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  • Writer's pictureMark Howitt

The Eternal Daughter



A few weeks ago I reflected on my all time favourite seven films, which I then extended to eight (Amy Heckerling's Clueless) before briefly praising the 40th anniversary re-release of Jonathan Demme’s Stop Making Sense. So that’s a nice round nine.


At number 5 in the original list of seven was all French films from 1895 to 2023. One of the appeals of le cinéma français is that very often, in terms of plot, nothing happens. Life can be stressful enough, without adding more anxieties by watching a film. Examples of the rien ne se passe genre are Bertrand Tavernier's Dimanche à la Campagne (1984), Eric Rohmer's Tales of the Four Seasons (1990 - 1998), more recently Fête de Famille (2019) starring Catherine Deneuve, and that one about the bloke and the canoe. Time spent watching these films is never time wasted and because nothing much happens, they stand up to repeat viewings in the same way that our own daily lives stand up to repetition.


It would be unfair to categorise Joanna Hogg’s latest release, The Eternal Daughter - which she has written and directed - as being part of the rien ne se passe genre although she does have form in her 2010 film Archipelago. That was described by comedian Stewart Lee as “an art film about middle-class people on a disappointing holiday”. He’s not wrong, but the film set on Isles of Scilly is no less enjoyable for that. Had it been made in French not English, it could be mistaken for a long lost Eric Rohmer.


However, although not very much happens in The Eternal Daughter, there is more than enough to keep the viewer puzzling what it’s all about until the very end. The film concerns another disappointing holiday, this one taking place in the rooms and grounds of a remote Welsh hotel, seemingly occupied by only two guests, Julie and her mother Ros.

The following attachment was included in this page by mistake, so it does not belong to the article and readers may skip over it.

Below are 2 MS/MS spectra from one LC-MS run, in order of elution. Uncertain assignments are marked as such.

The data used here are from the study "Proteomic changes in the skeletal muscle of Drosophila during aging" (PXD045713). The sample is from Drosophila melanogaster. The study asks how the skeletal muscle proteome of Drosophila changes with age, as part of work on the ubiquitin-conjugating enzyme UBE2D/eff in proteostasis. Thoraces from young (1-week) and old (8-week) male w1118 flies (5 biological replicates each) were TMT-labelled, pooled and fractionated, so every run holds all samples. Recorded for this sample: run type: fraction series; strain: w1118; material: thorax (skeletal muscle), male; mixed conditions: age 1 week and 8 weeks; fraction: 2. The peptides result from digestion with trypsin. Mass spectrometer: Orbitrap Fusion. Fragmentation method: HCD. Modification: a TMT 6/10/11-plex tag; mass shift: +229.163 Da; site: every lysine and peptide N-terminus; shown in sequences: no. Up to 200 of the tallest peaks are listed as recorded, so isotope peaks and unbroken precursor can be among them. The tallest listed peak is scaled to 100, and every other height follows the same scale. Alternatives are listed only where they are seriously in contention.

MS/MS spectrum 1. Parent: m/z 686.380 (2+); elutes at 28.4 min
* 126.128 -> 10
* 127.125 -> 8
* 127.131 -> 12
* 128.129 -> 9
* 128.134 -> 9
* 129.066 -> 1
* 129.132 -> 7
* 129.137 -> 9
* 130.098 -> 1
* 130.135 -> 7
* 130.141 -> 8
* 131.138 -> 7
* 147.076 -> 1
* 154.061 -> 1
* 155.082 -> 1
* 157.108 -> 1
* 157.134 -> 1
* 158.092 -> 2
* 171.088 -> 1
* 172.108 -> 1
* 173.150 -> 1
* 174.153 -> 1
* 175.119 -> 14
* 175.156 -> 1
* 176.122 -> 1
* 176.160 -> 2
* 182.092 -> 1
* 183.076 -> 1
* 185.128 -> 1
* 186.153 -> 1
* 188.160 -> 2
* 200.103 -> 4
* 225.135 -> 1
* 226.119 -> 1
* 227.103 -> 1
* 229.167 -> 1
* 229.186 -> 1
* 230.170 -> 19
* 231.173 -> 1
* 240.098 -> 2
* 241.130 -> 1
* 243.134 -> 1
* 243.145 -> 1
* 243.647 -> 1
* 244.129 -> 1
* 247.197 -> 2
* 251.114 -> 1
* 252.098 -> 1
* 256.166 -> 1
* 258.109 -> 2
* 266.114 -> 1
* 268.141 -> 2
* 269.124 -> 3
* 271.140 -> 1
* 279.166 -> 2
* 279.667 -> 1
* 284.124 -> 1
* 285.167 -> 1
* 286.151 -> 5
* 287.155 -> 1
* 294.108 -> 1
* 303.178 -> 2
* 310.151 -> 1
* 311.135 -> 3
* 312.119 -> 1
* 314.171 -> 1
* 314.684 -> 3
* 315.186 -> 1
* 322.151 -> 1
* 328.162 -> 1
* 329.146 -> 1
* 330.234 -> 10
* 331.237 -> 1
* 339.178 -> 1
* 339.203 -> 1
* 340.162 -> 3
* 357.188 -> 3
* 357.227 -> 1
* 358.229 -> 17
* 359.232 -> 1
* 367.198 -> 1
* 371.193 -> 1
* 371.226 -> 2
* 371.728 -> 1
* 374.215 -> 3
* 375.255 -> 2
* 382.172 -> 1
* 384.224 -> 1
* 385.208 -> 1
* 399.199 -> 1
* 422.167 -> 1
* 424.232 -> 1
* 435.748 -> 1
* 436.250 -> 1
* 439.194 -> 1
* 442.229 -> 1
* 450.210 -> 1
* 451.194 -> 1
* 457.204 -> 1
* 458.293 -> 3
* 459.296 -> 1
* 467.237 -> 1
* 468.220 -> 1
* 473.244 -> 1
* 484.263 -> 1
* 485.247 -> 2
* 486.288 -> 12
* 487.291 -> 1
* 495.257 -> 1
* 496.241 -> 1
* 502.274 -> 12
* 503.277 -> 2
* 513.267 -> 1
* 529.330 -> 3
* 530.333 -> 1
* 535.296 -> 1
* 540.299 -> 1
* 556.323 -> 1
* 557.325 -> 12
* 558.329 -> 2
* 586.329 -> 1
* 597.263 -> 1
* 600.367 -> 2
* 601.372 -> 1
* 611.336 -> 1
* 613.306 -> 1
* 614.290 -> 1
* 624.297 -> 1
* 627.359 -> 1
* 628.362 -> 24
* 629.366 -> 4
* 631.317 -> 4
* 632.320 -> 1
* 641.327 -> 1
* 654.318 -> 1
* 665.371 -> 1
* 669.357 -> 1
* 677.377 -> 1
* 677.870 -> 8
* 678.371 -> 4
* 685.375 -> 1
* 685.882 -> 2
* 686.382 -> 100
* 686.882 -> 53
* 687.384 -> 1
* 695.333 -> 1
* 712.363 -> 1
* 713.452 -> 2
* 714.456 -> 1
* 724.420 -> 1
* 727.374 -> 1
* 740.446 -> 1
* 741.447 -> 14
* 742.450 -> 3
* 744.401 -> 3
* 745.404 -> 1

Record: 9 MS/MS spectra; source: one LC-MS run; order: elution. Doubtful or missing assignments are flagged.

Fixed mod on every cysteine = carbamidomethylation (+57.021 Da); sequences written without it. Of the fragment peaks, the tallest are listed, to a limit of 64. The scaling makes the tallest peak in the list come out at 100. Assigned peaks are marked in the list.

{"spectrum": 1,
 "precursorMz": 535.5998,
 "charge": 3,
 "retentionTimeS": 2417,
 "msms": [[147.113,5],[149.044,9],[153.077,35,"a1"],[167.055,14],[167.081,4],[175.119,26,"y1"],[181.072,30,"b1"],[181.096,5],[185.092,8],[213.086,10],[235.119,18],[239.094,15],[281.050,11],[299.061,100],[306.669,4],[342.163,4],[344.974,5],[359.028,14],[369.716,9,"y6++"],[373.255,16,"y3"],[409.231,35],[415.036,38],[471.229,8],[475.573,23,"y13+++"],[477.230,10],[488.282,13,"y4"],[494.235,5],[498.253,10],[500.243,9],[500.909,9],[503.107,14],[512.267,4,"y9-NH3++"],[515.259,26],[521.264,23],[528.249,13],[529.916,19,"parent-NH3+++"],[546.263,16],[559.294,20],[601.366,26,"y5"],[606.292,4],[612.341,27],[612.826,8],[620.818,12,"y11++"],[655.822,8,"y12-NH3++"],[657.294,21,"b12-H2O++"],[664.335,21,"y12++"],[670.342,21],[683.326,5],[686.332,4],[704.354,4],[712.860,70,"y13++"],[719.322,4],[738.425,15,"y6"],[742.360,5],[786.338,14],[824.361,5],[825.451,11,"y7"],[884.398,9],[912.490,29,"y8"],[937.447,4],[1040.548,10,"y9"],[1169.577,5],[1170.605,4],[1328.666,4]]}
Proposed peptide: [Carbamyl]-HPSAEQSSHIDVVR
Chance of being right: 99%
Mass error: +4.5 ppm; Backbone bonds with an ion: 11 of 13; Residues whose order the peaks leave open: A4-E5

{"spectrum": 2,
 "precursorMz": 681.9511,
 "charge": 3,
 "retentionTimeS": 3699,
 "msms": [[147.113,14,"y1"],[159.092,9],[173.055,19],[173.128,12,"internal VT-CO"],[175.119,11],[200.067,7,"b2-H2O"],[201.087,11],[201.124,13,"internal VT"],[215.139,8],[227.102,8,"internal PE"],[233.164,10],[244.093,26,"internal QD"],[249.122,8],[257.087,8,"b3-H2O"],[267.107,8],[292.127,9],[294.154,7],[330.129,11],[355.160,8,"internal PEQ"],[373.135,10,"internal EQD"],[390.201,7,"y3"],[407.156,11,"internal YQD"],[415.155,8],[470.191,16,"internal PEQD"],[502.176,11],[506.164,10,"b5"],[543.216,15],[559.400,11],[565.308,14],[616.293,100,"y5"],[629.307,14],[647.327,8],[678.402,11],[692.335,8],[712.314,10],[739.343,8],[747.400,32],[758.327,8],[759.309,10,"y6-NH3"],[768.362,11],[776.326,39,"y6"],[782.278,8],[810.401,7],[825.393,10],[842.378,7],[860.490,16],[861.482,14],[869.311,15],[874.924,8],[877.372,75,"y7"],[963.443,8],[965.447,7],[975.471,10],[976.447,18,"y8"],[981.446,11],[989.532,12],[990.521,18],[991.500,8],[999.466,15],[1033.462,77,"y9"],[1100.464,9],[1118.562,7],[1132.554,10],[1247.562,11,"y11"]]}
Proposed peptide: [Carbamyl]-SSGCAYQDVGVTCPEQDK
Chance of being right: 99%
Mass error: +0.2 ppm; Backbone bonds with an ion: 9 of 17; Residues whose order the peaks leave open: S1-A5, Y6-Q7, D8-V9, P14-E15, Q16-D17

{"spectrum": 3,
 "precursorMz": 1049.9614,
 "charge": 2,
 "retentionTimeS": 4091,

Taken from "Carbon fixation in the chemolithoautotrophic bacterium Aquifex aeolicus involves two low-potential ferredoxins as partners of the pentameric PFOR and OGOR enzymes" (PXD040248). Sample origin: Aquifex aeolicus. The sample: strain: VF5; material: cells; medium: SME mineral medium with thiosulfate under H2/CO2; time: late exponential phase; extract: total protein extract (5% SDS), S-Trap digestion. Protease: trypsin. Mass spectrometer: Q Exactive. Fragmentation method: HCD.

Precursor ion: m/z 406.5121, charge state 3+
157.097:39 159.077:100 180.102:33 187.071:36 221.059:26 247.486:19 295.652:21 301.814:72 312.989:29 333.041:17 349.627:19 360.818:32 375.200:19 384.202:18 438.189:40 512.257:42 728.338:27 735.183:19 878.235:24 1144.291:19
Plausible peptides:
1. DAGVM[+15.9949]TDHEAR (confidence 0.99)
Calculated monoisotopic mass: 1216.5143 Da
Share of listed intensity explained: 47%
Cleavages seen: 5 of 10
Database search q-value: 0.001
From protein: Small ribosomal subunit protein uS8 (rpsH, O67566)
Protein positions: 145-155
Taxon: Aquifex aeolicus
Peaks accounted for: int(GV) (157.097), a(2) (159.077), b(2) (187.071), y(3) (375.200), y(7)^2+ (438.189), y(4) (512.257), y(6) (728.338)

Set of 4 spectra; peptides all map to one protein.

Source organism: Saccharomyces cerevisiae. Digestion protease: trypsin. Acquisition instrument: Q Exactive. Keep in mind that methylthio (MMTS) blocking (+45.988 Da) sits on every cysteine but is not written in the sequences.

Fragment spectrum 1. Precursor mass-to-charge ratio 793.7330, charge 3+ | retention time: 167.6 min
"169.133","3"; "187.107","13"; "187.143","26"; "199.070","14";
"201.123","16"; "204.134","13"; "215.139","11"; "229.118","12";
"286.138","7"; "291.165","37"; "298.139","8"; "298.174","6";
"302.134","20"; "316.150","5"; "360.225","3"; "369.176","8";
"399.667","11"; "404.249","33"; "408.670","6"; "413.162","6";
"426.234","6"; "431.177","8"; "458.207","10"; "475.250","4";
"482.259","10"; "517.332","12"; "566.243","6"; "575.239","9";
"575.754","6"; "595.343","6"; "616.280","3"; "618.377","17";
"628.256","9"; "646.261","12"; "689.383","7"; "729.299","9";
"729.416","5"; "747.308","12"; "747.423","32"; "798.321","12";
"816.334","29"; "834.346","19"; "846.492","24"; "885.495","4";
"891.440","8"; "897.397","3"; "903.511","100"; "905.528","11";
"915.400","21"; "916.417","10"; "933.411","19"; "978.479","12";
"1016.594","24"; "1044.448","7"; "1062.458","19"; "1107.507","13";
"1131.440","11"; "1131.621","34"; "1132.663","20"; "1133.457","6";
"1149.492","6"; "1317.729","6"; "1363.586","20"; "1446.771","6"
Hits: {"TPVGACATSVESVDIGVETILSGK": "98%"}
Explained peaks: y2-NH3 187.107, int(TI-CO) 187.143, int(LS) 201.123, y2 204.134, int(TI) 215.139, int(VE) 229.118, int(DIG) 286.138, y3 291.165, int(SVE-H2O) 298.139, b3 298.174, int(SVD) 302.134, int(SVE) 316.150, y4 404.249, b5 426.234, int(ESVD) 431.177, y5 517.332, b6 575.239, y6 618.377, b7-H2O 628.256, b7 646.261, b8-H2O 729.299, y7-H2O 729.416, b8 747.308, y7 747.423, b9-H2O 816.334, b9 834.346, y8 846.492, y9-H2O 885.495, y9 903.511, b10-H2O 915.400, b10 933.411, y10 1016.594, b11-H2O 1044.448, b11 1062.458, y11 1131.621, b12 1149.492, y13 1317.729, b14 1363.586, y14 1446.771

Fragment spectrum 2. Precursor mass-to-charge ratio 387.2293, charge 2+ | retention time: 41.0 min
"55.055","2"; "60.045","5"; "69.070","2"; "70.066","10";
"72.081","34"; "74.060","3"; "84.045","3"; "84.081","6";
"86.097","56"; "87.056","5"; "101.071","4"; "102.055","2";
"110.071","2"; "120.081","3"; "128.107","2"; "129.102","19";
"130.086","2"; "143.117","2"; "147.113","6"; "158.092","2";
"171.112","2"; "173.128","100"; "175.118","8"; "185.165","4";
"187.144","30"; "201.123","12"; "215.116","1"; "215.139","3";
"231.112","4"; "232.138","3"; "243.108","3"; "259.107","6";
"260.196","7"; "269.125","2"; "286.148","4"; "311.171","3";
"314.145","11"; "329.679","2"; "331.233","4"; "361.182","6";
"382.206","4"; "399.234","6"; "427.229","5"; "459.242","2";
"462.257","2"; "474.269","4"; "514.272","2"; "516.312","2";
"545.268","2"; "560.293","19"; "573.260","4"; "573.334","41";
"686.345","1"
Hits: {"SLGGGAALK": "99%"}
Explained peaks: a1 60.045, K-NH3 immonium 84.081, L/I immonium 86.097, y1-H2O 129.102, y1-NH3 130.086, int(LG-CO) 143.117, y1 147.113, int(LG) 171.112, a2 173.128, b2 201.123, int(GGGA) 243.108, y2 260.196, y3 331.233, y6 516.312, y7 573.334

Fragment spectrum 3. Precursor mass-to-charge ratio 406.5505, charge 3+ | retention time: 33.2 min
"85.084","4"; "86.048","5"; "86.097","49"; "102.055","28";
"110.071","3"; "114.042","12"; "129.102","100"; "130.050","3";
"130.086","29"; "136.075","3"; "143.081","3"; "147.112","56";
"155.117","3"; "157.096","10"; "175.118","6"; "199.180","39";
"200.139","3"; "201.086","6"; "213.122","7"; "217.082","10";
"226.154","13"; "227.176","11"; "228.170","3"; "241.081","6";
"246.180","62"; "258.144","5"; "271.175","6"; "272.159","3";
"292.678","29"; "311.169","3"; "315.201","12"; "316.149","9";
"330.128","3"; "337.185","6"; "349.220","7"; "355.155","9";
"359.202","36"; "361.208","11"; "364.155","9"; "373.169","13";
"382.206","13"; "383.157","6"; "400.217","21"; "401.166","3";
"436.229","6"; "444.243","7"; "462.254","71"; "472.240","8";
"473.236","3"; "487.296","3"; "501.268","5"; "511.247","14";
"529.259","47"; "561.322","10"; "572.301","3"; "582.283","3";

Both roles are played by Hogg’s long-time friend Tilda Swinton, an arrangement which has the potential for gimmickry but never feels that way, and despite the technical issues of filming, does not appear fabricated. At times the dialogue between the two - much of it improvised - is excruciating, straining the relationship of grown-up daughter and mother. I can’t think of any other actor who could pull this off.


The Eternal Daughter is being promoted as an out-&-out ghost story, the BBFC have given the film a 12A certificate for “moderate horror”. I saw it not knowing anything about it other than it was directed by Joanna Hogg and Tilda Swinton was in it. I think anyone wanting some “moderate horror” is going to be disappointed. But if you want to see one of Britain’s best directors at the top of her game - and you can never go wrong with Tilda Swinton - then I can’t recommend this enough.



Seen at the Glasgow Film Theatre. On general release Friday 24th November.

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